Sunstone is an organization that brings together traditional and non-traditional Latter-day Saints, promoting an atmosphere that values faith, intellectual and experiential integrity. This is a longer version of an address I gave at the Sunstone Symposium July 30, 2015.
Since we’re all here at Sunstone, and specifically in this session, I’m going to make an assumption that you have all, at some point, felt that you were not Mormon enough — whatever that means. Today I’m going to share a story about a time when I was sure I was not Mormon enough.
On my daughter’s 8th birthday, almost two years ago, she waited impatiently for the family to come together to celebrate. You can tell from the picture how excited she was, but what you can’t see is the dread I was feeling on the other side of the camera.
When I took this picture, I had just ignored a call from an unfamiliar number in the Dominican Republic, where my parents were serving their fourth mission for the Church.
It was late, and my parents never called. I didn’t know what to expect, but I knew it couldn’t be good news. But I also knew my daughter deserved my full attention for at least the next few minutes, so I put the phone back in my pocket and kept taking pictures.
Five minutes later, with the kids enjoying cake in the next room, I found out my dad had suffered a major stroke and was in surgery. As is her way, my mom was mellow. She didn’t feel alone — she was surrounded by other missionaries. She had received a blessing from a General Authority, she said, the area president whose office was adjacent to the temple, and he hadn’t seemed concerned. So why should she be? There was no reason for anyone to fly down.
As it happened, the area president hadn’t seemed concerned because he had spent his career in hospitals and was used to seeing people die. The next morning, when he explained more clearly, my mom sent a more urgent message. He might not survive the day. She did feel alone. How quickly could someone be there?
I am the youngest of seven kids (one of two apostates) and I had the flexibility to leave on short notice. So did two of my sisters (both delightful, neither apostate) and so the three of us were on airplanes a few hours later.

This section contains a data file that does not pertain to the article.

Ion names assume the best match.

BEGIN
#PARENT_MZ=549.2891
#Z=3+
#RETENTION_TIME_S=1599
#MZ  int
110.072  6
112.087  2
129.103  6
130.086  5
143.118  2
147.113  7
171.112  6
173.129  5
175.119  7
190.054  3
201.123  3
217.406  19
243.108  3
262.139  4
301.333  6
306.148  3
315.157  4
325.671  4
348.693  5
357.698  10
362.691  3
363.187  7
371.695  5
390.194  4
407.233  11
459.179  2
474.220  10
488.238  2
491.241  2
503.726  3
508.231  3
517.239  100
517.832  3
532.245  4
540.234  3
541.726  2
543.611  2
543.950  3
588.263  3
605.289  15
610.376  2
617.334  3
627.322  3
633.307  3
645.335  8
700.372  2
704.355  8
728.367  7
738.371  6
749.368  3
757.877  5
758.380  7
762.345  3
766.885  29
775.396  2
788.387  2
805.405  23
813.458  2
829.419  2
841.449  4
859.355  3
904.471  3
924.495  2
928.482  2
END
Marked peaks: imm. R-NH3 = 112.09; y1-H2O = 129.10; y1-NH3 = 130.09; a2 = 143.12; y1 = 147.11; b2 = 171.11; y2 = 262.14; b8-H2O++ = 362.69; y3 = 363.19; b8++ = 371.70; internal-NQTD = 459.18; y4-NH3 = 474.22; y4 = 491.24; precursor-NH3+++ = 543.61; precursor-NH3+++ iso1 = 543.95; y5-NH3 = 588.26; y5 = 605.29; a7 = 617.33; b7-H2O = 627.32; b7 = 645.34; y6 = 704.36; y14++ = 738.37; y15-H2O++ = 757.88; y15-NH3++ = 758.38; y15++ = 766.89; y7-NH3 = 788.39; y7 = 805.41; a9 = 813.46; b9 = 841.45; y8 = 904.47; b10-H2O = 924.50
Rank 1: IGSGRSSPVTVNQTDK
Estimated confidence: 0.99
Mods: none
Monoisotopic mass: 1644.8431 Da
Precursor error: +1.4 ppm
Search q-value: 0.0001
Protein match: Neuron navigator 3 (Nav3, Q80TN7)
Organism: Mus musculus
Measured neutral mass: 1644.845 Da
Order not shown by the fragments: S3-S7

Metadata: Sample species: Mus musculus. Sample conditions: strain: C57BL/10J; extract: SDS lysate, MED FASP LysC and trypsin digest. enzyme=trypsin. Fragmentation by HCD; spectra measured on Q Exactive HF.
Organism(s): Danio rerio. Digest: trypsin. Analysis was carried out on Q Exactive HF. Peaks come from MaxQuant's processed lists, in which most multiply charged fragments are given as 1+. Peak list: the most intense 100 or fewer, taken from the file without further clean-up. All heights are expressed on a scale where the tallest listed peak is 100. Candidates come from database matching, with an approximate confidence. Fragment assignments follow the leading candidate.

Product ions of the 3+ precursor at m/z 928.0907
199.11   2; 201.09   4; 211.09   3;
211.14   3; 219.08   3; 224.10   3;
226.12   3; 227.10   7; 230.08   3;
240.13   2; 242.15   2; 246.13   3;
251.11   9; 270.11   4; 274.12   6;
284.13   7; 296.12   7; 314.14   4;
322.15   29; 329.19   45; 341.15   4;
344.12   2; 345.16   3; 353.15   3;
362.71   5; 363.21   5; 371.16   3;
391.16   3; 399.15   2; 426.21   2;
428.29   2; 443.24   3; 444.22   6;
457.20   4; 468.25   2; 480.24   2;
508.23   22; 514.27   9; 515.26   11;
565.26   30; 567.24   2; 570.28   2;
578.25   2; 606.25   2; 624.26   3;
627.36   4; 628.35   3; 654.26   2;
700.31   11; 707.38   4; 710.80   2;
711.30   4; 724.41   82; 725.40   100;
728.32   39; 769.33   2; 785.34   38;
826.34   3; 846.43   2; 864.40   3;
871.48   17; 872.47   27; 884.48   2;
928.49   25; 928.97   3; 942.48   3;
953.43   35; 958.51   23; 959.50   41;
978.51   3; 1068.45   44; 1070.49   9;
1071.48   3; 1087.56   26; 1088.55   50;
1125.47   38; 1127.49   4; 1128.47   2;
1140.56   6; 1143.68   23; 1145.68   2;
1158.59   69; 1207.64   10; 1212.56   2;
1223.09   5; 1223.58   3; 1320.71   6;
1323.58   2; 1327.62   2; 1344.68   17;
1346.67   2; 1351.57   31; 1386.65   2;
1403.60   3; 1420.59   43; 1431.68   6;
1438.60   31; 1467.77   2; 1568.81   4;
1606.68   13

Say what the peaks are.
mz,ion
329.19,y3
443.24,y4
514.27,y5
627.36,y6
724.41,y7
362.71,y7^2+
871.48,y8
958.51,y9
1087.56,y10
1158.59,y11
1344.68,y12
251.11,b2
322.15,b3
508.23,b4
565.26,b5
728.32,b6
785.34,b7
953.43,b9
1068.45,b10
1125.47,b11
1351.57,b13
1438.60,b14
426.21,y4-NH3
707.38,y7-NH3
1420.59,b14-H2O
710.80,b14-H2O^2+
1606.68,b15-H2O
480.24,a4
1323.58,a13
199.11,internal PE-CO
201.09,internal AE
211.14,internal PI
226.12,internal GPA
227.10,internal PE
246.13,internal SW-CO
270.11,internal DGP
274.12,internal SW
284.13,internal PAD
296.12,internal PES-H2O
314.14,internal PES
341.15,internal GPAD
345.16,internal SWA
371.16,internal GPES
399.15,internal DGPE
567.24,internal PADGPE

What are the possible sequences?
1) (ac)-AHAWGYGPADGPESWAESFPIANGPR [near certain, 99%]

There was no consultation room in the hospital’s intensive care unit, so they led us to a small office, with too many chairs and not enough tissues, where a doctor explained that the stroke had been too severe to survive. There was no reflex response, no respiration impulse, no brain activity. The only words I understood without translation were, “I’m so sorry.”
We went in to say goodbye. There were tubes and bandages. His chest moved to an unnatural rhythm set by the machine that was filling his lungs with air. His body was there, but my father was not.
Always prepared, my dad had a living will. When we told the doctor he would want us to remove life support, she looked surprised. “Oh no,” she said. “In the Dominican Republic, only God decides when to end a life.” His kidneys seemed to be failing, she told us, so it wouldn’t be long.
I wish I could explain what it was like to be in that room with a dead man breathing artificial breaths, but none of us was eager to return for a visit the next day. Instead, we waited in their apartment for the inevitable call from the hospital.
That night, I had a troubling dream. I was in a crowded hospital hallway. It was maze-like, twisting and turning, and I had no idea if I was taking the right course, but I wasn’t worried about it — I just kept walking. Following me, sometimes at a great distance and sometimes taking the wrong hallway, was my dad.
Eventually I found myself alone in a huge room — apparently, the place I had been trying to reach — and my dad was behind a sliding glass door that wouldn’t open. He wasn’t upset by the door; he was just standing there at an angle to the corner between the wall and the glass, noticing a crowd of people as they walked the hallway. I tried to get his attention so I could show him how to open the door, then realized I didn’t know how.
He was a few feet from me, but he never acknowledged me through the glass. His face was untroubled — inquisitive, maybe, marginally interested in the crowd of people and the door, but not frustrated by any of it. I was alone in the big room trying to figure out the door, wondering why I hadn’t kept him closer, feeling like I missed some crucial detail that would let him come with me.
When the call finally came, we learned his kidneys had rebounded. We went back to the hospital, and over the coming days, we would realize he faced exactly what his living will had hoped to avoid: weeks, months, or years in a coma.
The church’s medical office told us there was a problem with my parents’ insurance: they didn’t have any until he was back in the United States. They also told us my dad had neglected to sign a medical evacuation policy that would have let us charter a jet home for almost nothing. Instead, we were facing months in a foreign health care system or an $80,000 flight home.
None of us knew anything about medical evacuation or foreign health insurance, and we knew even less about how to inspire the hierarchy of the Church to offer their help. I talked for two weeks with Church employees, temple presidents, MTC presidents, and General Authorities, and every one of them wanted to help. Some even offered suggestions on how to approach others in the hierarchy. But nobody was willing to speak definitively about anything. Even at high levels, the Church’s top-down structure creates paralysis by fear; nobody wants to be seen speaking out of turn, promising more than their station allows, or contradicting what those above them might say. We were stuck.